Orlando, Fla. — You've heard about stack molds, but Athena Automation Ltd., Robert Schad's injection molding press company, has developed a stack machine: two injection units feeding two single-face molds mounted on a center section.
The press can run different colors or different materials. Both molds should have similar cycle times, since the press can run as fast as the slowest cycle.
CEO and Chief Operating Officer Harold Luttmann said Athena officials came up with the idea about three years ago. The company delivered the first stack machine earlier this year and has now sold eight.
Schad said a stack machine is simpler than a complex stack mold.
Schad and Luttmann discussed Athena Automation's progress in an interview at NPE2018. Athena did not exhibit at NPE but it did send a delegation to see what's new. That included the 89-year-old Schad, who founded Athena in 2008 and began injection press production five years ago in Vaughan, Ontario. Production really took off two years ago, when Athena opened its 155,000-square-foot factory.
Luttmann said Athena has manufactured about 60 machines so far.
Athena has renamed its press line Niigon, a nod to the Pottawatomi First Nation people who live on Canada's Georgian Bay. Schad has had a close relationship with the group for many years.
"We have the rights to the Niigon name on a global basis," Schad said. "They love the idea that their name is now going global."
Athena makes injection molding machines with clamping forces ranging from 150-550 metric tons. They come with a five-year warranty. Markets include medical, closures, PET preforms and packaging, Luttmann said.
Athena employs 82. Schad said the company is set up with just-in-time assembly of components brought in from outside suppliers, like a car factory. That saves labor and time. Machines are built to order.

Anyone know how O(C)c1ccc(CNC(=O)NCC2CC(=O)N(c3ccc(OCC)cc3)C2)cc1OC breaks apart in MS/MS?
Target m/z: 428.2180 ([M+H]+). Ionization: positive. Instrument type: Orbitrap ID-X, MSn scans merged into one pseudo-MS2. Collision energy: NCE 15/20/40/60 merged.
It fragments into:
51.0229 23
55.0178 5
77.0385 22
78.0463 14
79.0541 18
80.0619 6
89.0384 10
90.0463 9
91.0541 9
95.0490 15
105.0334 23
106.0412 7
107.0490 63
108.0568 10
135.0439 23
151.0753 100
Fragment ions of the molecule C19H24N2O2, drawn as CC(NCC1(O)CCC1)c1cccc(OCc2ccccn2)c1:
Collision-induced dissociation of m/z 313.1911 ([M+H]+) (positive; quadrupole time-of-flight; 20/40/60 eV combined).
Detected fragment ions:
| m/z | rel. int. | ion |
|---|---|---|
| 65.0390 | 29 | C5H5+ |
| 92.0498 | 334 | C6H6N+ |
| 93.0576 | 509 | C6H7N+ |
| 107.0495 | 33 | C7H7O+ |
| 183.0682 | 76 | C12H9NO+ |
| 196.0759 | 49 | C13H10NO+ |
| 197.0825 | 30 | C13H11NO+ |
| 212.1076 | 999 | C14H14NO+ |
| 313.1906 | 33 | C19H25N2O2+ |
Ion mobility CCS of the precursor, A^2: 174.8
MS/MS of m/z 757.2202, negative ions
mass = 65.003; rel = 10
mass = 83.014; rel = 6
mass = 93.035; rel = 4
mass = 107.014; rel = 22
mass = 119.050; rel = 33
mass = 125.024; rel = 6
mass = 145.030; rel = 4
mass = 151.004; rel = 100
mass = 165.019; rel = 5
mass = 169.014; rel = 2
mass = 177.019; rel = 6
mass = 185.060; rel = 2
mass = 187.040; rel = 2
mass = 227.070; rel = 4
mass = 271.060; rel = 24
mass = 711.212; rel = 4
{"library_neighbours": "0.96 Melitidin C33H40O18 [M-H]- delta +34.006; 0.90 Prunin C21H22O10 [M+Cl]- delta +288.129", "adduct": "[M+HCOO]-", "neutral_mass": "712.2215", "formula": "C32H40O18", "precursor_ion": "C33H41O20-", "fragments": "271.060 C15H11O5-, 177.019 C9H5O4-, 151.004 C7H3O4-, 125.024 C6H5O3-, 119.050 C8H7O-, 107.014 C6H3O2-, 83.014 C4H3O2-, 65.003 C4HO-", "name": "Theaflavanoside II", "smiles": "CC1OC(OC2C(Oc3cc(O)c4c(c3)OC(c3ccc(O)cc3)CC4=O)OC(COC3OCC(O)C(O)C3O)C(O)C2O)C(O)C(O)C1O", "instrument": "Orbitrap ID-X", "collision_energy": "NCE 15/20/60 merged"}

Niigon machines can be customized with more than 50 pre-engineered options, including the stack machine, rotary table and cube molding, multimaterial, two-stage injection, and injection-compression, plus a variety of screw geometries, shut-off nozzles, increased clamp stroke and daylight, and integrated mold services and auxiliary equipment.
The cube machine uses dedicated linear rails for the mold, and the same high-load bearings for the moving platen and the cube mold. Schad said several of the cube molds have been running in customer plants for about a year.
Schad said Athena provides very good service to build a relationship with customers. That generates brand loyalty, he said.
"The other goal was to have the machine bed very, very solid. Like a machine tool," Schad said. "We have a bed that is now shared by all the machines. So we can buy the steel in the same lengths, in the same way. And we can put the bed together. So, we are two to three times stronger than most of our competitors."
Schad decided early on that Athena would not build molds, but instead work closely with toolmakers. Schad thinks future NPEs will focus much more on technology for mold making, where the real skill is needed.
"We need more mold makers," he said.
"We deal with the mold maker. We will help him. We look at it. We critique. And, if we have an idea, we give it to him; it's your idea. Any machine ideas are ours, but any mold ideas are yours. So we don't develop behind their back or steal their technology. We have a true partnership agreement," he said. "A partnership spirit."